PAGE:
In Memoriam: June 2017

IEEE mourns the loss of three members

23 June 2017

John O’Brien

Engineering school dean

Senior Member, 48; died 31 March

O’Brien was executive vice dean of the University of Southern California’s Viterbi School of Engineering, in Los Angeles.

He joined the university in 1997 as an assistant professor of electrical engineering. His research focused on nanophotonics and photonic crystal devices. He became a full professor in 2006, and five years later he was appointed Viterbi’s first executive vice dean. He developed several new courses for the university, including electromagnetics for semiconductor photonics and advanced quantum mechanics.

In 1999 O’Brien received a Presidential Early Career Award for Scientists and Engineers—the highest honor bestowed by the United States for science and engineering professionals in the early stages of their research career.

He was a member of the IEEE Electromagnetic Compatibility and IEEE Microwave Theory and Techniques societies.

O’Brien received a bachelor’s degree in electrical engineering in 1991 from Iowa State University, in Ames. He earned master’s and doctoral degrees in applied physics in 1993 and 1996 from Caltech.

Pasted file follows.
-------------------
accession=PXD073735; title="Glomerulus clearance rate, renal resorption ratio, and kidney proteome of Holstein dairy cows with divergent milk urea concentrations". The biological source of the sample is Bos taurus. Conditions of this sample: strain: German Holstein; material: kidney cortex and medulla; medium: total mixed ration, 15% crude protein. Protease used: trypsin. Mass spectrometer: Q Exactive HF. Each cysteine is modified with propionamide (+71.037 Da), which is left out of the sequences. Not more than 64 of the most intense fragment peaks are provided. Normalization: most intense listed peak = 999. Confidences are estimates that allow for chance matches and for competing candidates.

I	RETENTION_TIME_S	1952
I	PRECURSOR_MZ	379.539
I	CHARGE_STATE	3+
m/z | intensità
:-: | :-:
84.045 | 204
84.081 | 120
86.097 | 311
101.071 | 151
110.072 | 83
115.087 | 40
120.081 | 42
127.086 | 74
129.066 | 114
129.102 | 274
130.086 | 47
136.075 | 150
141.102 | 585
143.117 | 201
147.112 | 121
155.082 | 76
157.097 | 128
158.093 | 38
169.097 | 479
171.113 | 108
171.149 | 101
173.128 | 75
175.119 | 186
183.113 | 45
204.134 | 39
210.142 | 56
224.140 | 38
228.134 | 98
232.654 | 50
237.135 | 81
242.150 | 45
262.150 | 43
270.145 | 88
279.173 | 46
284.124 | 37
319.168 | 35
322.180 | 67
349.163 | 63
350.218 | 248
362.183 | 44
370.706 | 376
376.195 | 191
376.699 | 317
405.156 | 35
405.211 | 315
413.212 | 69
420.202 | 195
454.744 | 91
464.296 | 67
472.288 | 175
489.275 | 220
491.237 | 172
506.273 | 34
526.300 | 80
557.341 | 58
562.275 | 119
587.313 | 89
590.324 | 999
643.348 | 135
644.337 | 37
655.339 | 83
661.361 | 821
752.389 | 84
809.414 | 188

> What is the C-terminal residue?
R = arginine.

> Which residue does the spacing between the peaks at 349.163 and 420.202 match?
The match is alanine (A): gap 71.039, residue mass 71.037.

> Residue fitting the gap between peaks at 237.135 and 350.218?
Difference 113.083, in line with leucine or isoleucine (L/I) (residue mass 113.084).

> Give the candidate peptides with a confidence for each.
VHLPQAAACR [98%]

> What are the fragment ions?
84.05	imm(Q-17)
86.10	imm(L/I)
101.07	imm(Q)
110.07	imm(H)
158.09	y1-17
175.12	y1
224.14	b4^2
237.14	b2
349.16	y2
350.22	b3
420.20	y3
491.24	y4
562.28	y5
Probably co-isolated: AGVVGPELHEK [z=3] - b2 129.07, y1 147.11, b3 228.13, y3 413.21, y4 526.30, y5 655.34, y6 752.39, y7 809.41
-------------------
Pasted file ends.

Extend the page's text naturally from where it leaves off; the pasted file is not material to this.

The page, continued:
Harry Huskey

Computer pioneer

Life Fellow, 101; died 9 April

Huskey helped develop ENIAC, the first general-purpose programmable electronic computer in the United States. He also designed the G-15, the first computer that could be operated by only one person.

He began his career in the 1940s as a math instructor for the U.S. Navy. He also worked part time on classified government projects at the University of Pennsylvania’s Moore School of Electrical Engineering, in Philadelphia. One was the ENIAC (Electronic Numerical Integrator and Computer) and the other was the EDVAC (Electronic Discrete Variable Automatic Computer).

Huskey later worked with computer pioneer Alan Turing at the British National Physical Laboratory, in Teddington, on the SWAC (Standards Western Automatic Computer), a machine designed to be built quickly and put into operation while the U.S. National Bureau of Standards waited for more powerful computers, like Raytheon’s RAYDAC, to be completed.

Huskey also served as chief of machine development at the Institute for Numerical Analysis, part of the Bureau of Standards.

In 1954 he invented the G-15, a problem-solving computer. He sold the design to Bendix Corp. of Los Angeles. The computer hit the market two years later. At a cost of US $50,000, it was purchased mainly by scientific research firms.

From 1954 to 1967 Huskey was a professor of computer engineering at the University of California, Berkeley, where his research focused on programming languages. In 1967 he joined the faculty of the computer and information science program at the University of California, Santa Cruz. He directed its computer center for 10 years and was named professor emeritus in 1986.

He was elevated to IEEE Fellow in 1967 “for outstanding contributions in education and in the design of computing machinery.” Huskey was a member of the IEEE Computer Society.